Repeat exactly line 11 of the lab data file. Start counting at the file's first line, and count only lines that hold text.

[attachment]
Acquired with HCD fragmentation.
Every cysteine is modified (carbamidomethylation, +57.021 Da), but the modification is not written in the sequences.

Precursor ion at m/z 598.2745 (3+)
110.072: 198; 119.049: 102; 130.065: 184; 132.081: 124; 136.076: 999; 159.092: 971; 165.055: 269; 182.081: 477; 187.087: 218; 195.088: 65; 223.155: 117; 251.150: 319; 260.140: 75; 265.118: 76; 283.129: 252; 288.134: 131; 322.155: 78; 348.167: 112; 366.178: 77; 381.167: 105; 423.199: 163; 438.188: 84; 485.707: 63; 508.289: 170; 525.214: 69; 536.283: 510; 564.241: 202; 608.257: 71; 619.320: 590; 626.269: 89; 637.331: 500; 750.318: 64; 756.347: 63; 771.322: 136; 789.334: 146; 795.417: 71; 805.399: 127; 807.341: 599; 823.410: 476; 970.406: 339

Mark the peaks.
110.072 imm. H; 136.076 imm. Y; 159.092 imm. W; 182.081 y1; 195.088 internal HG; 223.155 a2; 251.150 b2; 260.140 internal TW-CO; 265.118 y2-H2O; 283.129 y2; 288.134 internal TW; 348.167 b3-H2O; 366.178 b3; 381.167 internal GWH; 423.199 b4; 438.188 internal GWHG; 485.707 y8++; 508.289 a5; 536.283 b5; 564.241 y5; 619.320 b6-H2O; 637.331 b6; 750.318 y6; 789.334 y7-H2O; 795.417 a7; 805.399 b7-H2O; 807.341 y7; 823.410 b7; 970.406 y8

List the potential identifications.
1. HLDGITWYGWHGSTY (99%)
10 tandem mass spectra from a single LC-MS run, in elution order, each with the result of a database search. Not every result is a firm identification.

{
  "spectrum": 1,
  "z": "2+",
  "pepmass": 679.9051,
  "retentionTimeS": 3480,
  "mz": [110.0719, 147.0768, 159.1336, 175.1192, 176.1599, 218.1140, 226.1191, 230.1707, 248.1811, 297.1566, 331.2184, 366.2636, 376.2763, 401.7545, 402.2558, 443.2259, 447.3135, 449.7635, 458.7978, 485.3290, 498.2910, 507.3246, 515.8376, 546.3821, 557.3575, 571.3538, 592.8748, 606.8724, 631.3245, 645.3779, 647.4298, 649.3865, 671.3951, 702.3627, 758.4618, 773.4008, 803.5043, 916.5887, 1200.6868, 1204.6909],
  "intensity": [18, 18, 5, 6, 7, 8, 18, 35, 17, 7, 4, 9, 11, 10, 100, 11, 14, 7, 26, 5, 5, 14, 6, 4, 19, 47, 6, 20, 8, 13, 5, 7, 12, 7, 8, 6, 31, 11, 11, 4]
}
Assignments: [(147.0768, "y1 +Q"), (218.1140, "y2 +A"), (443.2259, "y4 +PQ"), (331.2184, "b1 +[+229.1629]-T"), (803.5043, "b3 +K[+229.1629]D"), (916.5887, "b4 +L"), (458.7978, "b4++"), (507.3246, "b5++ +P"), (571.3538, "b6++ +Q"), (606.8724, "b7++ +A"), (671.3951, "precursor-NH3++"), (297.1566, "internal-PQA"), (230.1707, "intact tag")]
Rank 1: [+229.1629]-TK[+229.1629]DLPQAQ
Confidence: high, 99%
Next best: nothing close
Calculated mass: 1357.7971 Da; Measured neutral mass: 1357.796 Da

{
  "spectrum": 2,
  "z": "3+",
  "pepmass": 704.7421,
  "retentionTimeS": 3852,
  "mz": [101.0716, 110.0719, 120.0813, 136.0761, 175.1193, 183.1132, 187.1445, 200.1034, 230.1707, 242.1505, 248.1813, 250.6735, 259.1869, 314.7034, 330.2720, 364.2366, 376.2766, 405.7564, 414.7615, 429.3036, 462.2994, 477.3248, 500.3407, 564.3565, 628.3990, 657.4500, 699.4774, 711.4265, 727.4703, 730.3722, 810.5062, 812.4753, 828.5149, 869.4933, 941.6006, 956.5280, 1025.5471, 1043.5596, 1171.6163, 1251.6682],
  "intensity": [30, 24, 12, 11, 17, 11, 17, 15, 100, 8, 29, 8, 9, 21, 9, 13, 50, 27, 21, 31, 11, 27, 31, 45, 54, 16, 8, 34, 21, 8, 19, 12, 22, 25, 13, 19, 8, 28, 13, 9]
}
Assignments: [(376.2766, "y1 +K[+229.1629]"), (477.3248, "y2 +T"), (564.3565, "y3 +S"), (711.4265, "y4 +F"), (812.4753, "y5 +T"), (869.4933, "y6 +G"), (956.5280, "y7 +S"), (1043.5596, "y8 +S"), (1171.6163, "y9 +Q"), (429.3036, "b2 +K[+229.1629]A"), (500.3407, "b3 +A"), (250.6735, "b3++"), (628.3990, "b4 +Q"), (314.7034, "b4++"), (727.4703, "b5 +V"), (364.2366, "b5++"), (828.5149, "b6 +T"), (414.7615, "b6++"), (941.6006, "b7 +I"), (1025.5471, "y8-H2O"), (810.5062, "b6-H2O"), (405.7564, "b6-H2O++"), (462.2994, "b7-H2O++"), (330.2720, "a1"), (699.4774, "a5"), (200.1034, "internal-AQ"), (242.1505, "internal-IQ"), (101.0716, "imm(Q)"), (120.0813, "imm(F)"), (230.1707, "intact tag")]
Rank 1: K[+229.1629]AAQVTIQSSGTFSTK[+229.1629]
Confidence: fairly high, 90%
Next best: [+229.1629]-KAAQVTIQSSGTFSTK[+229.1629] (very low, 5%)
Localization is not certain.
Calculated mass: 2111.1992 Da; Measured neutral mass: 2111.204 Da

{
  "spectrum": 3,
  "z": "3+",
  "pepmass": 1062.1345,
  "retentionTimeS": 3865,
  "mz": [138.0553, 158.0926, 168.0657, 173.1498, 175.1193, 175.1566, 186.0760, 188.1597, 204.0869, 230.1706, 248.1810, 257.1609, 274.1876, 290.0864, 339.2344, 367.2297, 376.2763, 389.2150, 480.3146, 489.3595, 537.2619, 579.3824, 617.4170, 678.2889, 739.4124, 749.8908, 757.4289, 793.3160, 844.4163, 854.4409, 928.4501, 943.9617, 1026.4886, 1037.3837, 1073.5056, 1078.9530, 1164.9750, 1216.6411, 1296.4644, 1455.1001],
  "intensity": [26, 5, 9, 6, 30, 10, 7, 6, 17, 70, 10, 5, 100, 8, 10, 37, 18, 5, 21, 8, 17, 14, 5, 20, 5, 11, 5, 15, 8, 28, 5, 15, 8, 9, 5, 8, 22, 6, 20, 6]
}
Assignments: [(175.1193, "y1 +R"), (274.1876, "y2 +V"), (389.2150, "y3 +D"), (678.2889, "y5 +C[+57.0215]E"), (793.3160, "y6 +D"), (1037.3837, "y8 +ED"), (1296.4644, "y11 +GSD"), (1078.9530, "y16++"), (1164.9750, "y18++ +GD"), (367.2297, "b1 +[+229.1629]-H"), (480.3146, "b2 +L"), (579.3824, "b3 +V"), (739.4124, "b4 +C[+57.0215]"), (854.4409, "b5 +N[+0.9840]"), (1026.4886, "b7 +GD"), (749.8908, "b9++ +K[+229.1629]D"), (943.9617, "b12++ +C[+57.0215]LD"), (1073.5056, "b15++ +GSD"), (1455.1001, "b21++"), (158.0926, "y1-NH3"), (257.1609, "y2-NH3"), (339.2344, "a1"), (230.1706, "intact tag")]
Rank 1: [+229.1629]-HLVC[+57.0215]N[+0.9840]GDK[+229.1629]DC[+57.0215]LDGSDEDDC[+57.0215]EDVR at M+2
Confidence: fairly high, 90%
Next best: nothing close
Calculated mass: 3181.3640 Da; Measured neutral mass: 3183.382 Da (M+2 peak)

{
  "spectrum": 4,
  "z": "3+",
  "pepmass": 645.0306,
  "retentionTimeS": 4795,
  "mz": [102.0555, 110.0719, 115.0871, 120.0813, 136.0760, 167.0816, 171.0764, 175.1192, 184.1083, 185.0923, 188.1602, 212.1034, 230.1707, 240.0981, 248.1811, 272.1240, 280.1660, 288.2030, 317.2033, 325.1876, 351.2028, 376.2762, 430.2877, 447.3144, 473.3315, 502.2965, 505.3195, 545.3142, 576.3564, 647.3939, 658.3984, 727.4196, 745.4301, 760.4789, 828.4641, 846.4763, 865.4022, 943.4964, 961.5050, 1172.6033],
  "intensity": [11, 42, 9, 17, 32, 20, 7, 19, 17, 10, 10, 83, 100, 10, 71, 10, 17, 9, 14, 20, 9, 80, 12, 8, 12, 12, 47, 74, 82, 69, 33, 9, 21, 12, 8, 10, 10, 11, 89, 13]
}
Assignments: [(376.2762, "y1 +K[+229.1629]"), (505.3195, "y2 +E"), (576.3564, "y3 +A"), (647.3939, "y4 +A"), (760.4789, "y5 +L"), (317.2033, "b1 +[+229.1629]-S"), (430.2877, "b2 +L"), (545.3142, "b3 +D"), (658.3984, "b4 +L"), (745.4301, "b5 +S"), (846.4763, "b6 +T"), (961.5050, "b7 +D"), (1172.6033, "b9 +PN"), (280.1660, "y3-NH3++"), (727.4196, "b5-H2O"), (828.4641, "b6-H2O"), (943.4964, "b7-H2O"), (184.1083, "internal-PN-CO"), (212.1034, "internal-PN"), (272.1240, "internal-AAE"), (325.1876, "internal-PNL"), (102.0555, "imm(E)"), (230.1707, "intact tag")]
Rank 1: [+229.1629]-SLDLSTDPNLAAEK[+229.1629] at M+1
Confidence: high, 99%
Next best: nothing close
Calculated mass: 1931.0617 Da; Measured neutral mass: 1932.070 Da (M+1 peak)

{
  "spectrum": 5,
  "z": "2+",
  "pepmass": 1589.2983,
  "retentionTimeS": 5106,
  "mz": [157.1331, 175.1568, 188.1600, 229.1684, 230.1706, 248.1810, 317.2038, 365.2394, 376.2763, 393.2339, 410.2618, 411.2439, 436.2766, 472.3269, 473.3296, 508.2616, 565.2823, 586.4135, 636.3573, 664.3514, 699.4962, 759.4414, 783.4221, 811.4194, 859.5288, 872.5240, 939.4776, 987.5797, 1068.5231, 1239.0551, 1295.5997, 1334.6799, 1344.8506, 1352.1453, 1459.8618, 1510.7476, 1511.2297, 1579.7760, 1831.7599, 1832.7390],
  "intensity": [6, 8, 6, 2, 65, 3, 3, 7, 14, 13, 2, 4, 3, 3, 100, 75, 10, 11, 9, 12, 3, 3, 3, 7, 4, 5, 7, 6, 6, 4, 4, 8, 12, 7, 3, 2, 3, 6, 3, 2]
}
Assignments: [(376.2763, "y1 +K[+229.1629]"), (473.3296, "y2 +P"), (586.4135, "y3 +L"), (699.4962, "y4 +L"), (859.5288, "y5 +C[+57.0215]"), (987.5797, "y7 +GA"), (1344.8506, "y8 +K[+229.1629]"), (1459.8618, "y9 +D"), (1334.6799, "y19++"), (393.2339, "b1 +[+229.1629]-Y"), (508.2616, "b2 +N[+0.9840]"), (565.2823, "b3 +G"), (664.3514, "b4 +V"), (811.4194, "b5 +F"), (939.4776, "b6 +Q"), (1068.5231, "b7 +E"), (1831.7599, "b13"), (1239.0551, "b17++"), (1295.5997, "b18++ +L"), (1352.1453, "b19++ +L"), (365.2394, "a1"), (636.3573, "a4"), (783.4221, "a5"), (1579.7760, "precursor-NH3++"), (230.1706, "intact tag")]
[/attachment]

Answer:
  "spectrum": 1,